No one will ever enjoy buying banking services. One of the things that the banks have to accept is that you can make it as snazzy and fun and cute as you like, it’s not going to change the way people feel about it.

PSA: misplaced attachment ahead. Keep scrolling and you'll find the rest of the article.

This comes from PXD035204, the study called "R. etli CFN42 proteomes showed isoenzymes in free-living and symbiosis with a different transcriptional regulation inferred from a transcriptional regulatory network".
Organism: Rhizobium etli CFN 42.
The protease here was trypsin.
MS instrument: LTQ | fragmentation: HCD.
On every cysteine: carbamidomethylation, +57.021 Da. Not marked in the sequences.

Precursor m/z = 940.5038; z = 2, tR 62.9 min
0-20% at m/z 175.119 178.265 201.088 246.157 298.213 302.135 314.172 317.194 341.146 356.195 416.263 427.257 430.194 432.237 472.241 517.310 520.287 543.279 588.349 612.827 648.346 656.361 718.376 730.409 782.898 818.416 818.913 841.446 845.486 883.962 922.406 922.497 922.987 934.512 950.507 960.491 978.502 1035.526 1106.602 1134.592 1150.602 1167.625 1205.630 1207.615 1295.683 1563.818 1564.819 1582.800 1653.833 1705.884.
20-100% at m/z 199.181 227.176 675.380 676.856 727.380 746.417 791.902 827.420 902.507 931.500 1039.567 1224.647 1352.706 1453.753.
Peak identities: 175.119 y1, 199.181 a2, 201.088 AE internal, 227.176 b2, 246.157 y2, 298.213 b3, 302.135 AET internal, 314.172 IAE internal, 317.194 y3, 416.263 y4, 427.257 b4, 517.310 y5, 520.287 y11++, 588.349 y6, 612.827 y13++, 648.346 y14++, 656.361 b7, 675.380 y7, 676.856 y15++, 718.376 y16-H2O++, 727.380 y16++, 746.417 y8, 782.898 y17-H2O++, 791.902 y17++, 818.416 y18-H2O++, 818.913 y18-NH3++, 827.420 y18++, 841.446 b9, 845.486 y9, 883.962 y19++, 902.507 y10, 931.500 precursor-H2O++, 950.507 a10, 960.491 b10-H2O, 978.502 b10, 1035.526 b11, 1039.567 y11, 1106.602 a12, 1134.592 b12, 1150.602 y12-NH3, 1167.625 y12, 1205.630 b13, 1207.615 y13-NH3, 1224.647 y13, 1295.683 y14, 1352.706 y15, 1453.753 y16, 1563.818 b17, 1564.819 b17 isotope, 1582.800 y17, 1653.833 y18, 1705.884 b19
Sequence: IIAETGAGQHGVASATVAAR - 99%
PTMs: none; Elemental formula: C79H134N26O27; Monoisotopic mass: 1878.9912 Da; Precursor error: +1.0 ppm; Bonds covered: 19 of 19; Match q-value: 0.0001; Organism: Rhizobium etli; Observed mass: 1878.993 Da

Leda: Well, you speak sense, and that should be the direction of travel, right? Whether it will happen or not, will depend on a lot of things. Regulation is one — we don’t have a clear direction of travel from the regulators, but there is an increasing push for separation clarity and demarcation lines between different pieces of the life cycle that the regulator is pushing towards. So, that may be a factor. But what is holding banks back from doing this is emotional, it’s not practical. I mean, over the years — I worked in a transaction bank and custody bank and I kept saying to them, “Plumbing is amazing! Why do you care about the sexy stuff?” Like, plumbing is where you can make money, you’re needed, but it is unsexy and people emotionally want to do the more exciting stuff, the client-facing stuff. So, even if it makes perfect sense to focus on the thing you’re best at or the thing customer comes to you for and leave other things to others who are better at them, there is an emotional blocker there. So, you see, for instance, quite a lot of the traditional high-street banks who don’t actually drive profitability through their retail businesses, should say, “I’ll tell you what: open banking has landed, I’m not very good at this digital journey stuff. But people still want to have their money in a place that feels secure, so why don’t you, Mister Startup, create all your propositions on top of my platform and account, your customers’ money will be in an HSBC account, but they won’t even see HSBC, they will see PensionBee and Revolut. Neither of them is doing that, and there are many reasons for it. For the challengers, it’s both the independence that you get from having your own license, but also the feeling of being a grown-up and sitting at the grown-ups table, and not just being a little app that sits on top of another system. The traditional banks are convinced from the old way of running relationships, that owning the customer is important, right? If you sit inside a traditional bank, there are usually fights between departments about who owns the customer. The notion that you need the customer touchpoints, you need to own the customer, that’s where profitability comes from, is actually complicated, convoluted, and in some cases, entirely misled.